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Sorry, Joe Johnson: It most definitely is that bad in Brooklyn

NEW YORK -- It is that bad here.

The Philadelphia 76ers are considered by many the worst team in the NBA, but the Brooklyn Nets can’t be too far behind.

On Friday night, the Nets became the first team in the league to start 0-6 after losing to the previously winless Los Angeles Lakers, 104-98. Kobe Bryant was serenaded with chants of “MVP! MVP!” from the sellout crowd at Barclays Center -- about 90 percent rooting for the Lakers.

“We understand what it is,” said Nets guard Jarrett Jack, who shot 8-for-22 from the field and 1-for-6 from 3-point range. “It’s a guy who’s a first ballot Hall of Famer. We understand what it is.”

Meanwhile, the Nets' search for that elusive first win continues. They face Jason Kidd’s young Bucks on Saturday in Milwaukee before beginning a three-game West Coast trip Wednesday in Houston.

Brooklyn is dead last in offensive rating (93.7 points per 100 possessions) and fourth-to-last in defensive rating (107.5).

“I don’t worry about that,” Nets coach Lionel Hollins said when asked if he was concerned about losing his team. “All I can do is go and do my job every day. That’s not something that’s even on my mind.”

The Nets looked outmatched from start to finish Friday. Their first five possessions finished with four turnovers and an airball. They had 12 turnovers in the first half and shot just 3-for-19 from 3-point range overall.

Brooklyn had the ball down three with 24 seconds left, but couldn’t even get it inbounds. And to top it all off, no one wanted to take the blame for why they couldn’t execute what 99 percent of the time is a simple play.

Hollins felt Thaddeus Young should’ve gotten the ball and passed it right away to what appeared to be an open Joe Johnson in the corner. Young said the play that was drawn up wasn’t in the same spot as where he inbounded the ball -- at the half-court hashmark. He added that Nick Young was in the passing lane. The Nets had a timeout, but didn’t use it. Regardless, it was a complete and utter failure that resulted in a five-second violation.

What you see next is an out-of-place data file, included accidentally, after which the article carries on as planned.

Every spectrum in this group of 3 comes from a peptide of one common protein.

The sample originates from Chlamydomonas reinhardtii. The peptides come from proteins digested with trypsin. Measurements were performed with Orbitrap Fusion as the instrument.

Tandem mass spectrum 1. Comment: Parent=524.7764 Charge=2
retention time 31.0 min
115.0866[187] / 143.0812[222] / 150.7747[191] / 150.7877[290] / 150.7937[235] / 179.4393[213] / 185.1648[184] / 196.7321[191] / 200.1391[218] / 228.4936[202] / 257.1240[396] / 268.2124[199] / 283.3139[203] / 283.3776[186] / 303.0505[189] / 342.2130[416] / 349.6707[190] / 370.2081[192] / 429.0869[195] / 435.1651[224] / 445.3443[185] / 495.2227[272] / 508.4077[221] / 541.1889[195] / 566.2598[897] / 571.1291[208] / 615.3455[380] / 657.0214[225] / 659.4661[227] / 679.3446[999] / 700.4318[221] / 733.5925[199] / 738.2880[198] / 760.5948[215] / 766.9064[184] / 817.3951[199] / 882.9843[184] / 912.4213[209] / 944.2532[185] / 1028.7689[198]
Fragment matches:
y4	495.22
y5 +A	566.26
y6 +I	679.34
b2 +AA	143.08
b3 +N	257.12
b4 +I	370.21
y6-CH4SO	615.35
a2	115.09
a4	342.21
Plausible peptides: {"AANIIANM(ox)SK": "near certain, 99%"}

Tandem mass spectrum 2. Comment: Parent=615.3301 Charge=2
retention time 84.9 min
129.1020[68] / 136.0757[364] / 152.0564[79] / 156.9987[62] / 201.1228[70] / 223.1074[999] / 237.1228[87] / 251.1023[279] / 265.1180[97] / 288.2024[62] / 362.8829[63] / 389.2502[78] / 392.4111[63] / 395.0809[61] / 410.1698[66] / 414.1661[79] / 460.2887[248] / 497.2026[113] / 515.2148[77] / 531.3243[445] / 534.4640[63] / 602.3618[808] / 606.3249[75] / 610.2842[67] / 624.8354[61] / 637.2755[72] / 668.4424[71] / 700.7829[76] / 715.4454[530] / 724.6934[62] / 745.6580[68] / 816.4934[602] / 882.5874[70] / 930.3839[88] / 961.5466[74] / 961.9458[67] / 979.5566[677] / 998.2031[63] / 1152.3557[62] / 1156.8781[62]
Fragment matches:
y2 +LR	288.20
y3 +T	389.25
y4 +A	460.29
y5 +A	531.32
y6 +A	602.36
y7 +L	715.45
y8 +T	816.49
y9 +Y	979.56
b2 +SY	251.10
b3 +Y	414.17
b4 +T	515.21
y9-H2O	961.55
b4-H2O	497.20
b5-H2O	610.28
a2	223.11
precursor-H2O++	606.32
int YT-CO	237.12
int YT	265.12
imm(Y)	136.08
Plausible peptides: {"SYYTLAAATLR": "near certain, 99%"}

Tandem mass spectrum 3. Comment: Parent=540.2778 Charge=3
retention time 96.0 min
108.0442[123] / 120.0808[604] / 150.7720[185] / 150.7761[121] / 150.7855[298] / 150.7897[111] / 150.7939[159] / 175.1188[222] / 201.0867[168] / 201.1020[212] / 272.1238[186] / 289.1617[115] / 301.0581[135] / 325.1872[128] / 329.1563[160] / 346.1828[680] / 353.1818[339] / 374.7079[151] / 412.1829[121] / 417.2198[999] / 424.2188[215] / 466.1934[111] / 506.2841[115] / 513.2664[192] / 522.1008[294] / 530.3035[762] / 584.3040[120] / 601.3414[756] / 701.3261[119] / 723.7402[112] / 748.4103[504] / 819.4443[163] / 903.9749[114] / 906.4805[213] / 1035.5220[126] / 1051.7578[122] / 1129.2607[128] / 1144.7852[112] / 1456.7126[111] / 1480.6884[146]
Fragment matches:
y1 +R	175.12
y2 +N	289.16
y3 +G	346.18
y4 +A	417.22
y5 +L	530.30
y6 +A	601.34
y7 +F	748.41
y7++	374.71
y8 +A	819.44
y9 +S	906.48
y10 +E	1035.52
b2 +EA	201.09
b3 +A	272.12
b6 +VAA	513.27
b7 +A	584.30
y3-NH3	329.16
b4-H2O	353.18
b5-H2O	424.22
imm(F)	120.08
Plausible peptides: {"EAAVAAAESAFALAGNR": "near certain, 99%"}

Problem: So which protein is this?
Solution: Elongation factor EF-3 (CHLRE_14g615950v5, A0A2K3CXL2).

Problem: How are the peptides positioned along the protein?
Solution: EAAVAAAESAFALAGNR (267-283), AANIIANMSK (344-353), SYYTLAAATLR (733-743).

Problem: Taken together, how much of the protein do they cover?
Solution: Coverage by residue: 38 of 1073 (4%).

Positives were hard to come by. Johnson, who came in shooting 28.3 percent from the field, scored 22 points. Brook Lopez added 23 points, 10 rebounds and 4 blocks, but somehow took only two shots in the fourth quarter; he’s taken just three fourth-quarter shots in the past two games.

Rookie Rondae Hollis-Jefferson (11 rebounds, three assists) made a big impact in his first career start, but he was only in the starting lineup because the front office told Hollins he needs to play more, according to sources.

No one said this season was going to be easy. But the trickle-down effect from the ill-fated blockbuster trades by general manager Billy King and owner Mikhail Prokhorov for Deron Williams, Gerald Wallace, Kevin Garnett and Paul Pierce feels worse and worse by the day. The current roster has some decent pieces, but it is lacking in so many key areas -- most notably, point-guard play.

Hope is nowhere to be found. The Nets are one of three remaining teams without a win -- the 76ers and Pelicans are the others.

Seventy-six games remain.

Before this game, King said he wasn’t “discouraged” by his team’s slow start. Imagine what he would’ve said after this debacle.

Johnson said, “It’s not that bad here,” when asked about Williams taking a buyout on media day, but it most definitely is.

Sure, there’s plenty of time to turn things around, but with this team, it doesn’t seem possible.

“I mean, it’s tough,” Johnson said. “Nobody’s happy about it, but eventually we’re gonna snap out of it.”